The Diocese of Rochester is not the first diocese to wrestle with the question of how best to sustain Catholic education within its borders. Many of Rochester’s neighboring dioceses, including the dioceses of Buffalo and Albany and the Archdiocese of New York, also have embarked upon various restructuring projects in recent years in the wake of decreasing enrollment and rising operational costs.
“This (restructuring) is something that’s happening in a lot of dioceses and archdioceses in the Northeast,” said Kevin Keenan, communications director for the Diocese of Buffalo.
According to the National Catholic Educational Association’s 2007 annual data report, total Catholic-school student enrollment in the U.S. during the 2006-07 school year was 2,320,651, with 1,682,412 enrolled in elementary and middle schools and 638,239 in secondary schools. The NCEA report noted that although the Mideaset and Great Lakes regions enroll 49.8 percent of the country’s Catholic-school population, this figure represents a decline from 54 percent over the past decade.
Due in part to declining enrollment, the Buffalo Diocese announced on Jan. 20, 2007, that it would undertake a significant Catholic-schools restructuring process and close 14 elementary schools at the end of the 2006-07 school year, Keenan said. On average, he noted, diocesan elementary schools were operating at about 64 percent of capacity.
“In 1960 we had about 80,000 Catholic elementary-school students. Today we’ve got 15,600,” he said.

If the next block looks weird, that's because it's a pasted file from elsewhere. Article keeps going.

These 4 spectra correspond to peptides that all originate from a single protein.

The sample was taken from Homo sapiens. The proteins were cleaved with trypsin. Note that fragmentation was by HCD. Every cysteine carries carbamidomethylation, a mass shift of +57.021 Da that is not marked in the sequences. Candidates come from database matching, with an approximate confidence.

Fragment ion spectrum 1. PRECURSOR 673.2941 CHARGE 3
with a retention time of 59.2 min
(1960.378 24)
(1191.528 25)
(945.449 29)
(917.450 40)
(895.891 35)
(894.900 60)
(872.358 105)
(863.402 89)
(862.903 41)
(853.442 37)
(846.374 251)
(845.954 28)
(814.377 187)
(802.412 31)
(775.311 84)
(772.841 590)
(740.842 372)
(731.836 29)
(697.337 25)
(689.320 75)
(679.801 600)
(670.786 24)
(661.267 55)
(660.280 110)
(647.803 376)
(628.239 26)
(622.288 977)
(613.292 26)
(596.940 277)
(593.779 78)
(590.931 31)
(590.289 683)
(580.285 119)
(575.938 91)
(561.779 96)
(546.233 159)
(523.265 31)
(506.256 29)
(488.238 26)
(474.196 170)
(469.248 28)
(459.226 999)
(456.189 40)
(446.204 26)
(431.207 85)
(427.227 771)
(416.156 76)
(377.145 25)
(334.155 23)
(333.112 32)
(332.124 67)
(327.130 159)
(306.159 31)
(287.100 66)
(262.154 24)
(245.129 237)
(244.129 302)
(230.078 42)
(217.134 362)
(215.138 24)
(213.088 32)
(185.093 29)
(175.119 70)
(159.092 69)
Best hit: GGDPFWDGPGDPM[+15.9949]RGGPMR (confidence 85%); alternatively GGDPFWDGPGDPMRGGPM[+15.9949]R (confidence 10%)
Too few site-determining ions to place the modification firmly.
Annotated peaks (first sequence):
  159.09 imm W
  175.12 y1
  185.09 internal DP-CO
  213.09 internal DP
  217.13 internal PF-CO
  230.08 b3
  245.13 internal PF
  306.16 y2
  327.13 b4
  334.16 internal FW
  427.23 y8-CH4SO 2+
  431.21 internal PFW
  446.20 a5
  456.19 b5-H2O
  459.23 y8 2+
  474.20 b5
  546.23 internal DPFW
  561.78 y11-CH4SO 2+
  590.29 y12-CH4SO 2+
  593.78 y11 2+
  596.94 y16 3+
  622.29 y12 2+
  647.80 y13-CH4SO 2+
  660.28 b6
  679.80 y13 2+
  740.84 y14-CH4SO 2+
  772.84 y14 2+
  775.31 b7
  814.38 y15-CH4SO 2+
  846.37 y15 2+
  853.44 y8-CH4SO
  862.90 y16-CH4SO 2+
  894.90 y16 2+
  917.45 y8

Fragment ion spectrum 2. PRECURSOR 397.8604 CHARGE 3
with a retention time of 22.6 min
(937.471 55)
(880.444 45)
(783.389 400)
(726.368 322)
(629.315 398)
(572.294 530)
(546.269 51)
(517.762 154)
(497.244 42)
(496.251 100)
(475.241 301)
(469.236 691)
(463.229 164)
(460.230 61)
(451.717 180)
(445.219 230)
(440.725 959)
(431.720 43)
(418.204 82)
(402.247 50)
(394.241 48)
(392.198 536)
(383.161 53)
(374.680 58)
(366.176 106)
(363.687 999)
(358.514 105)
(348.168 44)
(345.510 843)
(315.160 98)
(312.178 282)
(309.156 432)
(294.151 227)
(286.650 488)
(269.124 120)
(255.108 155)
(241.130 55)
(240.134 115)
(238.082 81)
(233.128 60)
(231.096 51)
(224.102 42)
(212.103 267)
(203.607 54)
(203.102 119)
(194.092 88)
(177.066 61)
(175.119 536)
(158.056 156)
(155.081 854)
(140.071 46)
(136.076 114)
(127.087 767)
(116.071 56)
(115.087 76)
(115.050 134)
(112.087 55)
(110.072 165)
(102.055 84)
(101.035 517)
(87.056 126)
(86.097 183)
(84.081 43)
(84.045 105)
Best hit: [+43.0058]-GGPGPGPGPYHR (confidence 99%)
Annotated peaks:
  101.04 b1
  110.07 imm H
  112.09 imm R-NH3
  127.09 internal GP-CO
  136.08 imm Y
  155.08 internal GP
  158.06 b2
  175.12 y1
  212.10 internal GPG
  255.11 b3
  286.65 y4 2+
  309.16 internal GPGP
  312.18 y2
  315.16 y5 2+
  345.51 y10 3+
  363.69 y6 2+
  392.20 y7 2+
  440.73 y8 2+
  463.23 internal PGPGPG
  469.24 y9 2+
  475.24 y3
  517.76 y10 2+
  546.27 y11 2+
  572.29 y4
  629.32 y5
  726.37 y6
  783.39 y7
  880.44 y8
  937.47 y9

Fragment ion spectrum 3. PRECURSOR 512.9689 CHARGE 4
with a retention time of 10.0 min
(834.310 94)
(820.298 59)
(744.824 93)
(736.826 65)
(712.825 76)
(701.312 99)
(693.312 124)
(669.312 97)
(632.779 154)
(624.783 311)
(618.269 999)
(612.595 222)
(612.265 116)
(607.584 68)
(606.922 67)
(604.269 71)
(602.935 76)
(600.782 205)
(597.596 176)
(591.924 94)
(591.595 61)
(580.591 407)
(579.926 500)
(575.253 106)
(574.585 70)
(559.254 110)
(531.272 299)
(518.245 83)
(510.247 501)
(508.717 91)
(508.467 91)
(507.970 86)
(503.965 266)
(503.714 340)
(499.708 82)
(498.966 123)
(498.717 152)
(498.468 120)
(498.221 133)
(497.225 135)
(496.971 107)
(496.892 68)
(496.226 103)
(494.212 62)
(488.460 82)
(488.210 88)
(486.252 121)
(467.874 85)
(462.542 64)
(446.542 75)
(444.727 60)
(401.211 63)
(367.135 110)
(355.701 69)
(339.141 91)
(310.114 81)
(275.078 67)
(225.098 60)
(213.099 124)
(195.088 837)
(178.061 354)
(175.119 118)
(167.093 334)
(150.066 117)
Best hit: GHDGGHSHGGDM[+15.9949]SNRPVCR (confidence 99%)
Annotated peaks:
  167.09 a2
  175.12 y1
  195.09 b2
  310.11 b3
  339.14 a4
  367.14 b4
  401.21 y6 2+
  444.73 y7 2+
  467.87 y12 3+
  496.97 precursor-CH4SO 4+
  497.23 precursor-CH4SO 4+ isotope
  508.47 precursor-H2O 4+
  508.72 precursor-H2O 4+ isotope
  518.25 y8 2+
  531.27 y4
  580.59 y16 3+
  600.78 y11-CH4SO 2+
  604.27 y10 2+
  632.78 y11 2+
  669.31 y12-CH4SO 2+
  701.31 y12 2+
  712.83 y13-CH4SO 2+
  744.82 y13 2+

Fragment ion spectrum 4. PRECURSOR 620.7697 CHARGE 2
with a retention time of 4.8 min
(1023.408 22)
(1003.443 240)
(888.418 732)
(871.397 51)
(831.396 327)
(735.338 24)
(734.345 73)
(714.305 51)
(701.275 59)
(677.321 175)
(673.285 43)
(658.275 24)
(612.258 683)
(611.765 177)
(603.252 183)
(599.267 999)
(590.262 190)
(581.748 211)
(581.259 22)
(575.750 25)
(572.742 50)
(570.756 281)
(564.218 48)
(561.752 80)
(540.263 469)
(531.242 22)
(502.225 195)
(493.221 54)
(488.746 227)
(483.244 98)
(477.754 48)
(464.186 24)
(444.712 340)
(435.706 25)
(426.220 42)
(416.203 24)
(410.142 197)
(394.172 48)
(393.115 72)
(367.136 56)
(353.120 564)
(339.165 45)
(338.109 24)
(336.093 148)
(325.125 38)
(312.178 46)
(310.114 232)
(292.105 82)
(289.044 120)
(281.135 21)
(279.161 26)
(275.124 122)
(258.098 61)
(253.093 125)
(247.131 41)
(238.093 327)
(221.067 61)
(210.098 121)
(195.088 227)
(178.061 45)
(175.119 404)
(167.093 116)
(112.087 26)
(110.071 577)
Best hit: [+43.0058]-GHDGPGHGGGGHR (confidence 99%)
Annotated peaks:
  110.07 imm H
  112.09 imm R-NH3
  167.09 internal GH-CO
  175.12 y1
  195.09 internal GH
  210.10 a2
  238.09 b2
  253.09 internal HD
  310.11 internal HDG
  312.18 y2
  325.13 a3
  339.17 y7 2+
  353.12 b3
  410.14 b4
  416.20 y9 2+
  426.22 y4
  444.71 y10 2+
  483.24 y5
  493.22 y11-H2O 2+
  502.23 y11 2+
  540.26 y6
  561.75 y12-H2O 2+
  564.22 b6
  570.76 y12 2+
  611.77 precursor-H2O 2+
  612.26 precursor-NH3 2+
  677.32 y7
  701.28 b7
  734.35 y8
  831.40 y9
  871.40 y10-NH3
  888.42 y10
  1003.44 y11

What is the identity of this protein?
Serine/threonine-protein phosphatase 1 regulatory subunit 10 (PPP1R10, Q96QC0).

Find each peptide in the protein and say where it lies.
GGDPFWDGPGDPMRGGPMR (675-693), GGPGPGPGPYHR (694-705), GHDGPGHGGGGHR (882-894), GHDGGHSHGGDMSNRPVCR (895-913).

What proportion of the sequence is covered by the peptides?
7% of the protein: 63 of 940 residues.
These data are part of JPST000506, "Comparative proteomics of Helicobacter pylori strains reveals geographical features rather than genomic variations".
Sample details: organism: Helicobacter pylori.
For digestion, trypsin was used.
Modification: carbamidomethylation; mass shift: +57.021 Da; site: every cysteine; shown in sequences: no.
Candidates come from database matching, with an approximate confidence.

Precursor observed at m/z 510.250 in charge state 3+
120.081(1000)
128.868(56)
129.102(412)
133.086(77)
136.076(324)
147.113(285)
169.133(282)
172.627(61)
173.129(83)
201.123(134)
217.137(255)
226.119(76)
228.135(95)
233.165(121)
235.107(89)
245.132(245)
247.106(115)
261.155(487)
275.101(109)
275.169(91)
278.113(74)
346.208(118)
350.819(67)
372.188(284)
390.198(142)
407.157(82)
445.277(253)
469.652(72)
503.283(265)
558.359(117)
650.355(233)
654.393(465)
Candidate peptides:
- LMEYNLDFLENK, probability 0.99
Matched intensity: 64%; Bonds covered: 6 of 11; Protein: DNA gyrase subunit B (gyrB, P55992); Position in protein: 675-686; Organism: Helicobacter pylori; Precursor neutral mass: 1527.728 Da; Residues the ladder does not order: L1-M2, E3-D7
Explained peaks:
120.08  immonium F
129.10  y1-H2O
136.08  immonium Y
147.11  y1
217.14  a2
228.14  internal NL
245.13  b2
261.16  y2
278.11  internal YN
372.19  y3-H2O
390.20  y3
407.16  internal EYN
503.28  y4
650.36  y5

This drop in enrollment is partly due to population shifts, which have left fewer school-age children living in the communities served by Buffalo’s Catholic schools, Keenan said.
Diocesan officials also took into account the significant debt shouldered by many parishes and schools. Many parishes were pouring a substantial portion — up to 80 percent in some parishes — of their weekly offertory collections straight into the schools, Keenan said.
In 1960, 1,355 priests and men and women religious provided a very affordable way of staffing the schools, but currently only 69 professed religious — 64 of them women religious — staff the diocesan schools, Keenan added.
Officials of the Buffalo Diocese made the decision to restructure after working closely with Robert F. Shea, president of Shea Consulting Services of Dallas, and a panel of representatives from across the diocese, Keenan said. One of the group’s top priorities was to formulate transition plans to make it easy for displaced students and faculty to move on to the remaining Catholic schools.
On April 1, 2007, Bishop Edward U. Kmiec announced a new funding plan for the diocesan elementary schools.
“We had a mixture of parish schools and regional schools (before),” Keenan said. “Under the new formula, every parish in the diocese provides money for an education fund so that the support for education in the diocese is diocesanwide.”
A few years ago, pastors and principals from the Schenectady area spent about 18 months learning what local families wanted in terms of Catholic education, said Sister Jane Herb, IHM, superintendent for diocesan schools in the Diocese of Albany, which includes Schenectady. Officials eventually decided to close two of the city’s three elementary schools and move from a parish model to a regional model, she said.
About a year ago officials of the Archdiocese of New York decided to implement a similar model of regional schools in lower Westchester County, said Jacqueline LoFaro, archdiocesan associate superintendent of schools for communications and public relations. These regional schools are supported by all the parishes in a given geographic radius, rather by a single parish, she said.
“Operational costs are rising. Enrollments are decreasing, the culture is changing. It’s the same everywhere,” LoFaro said.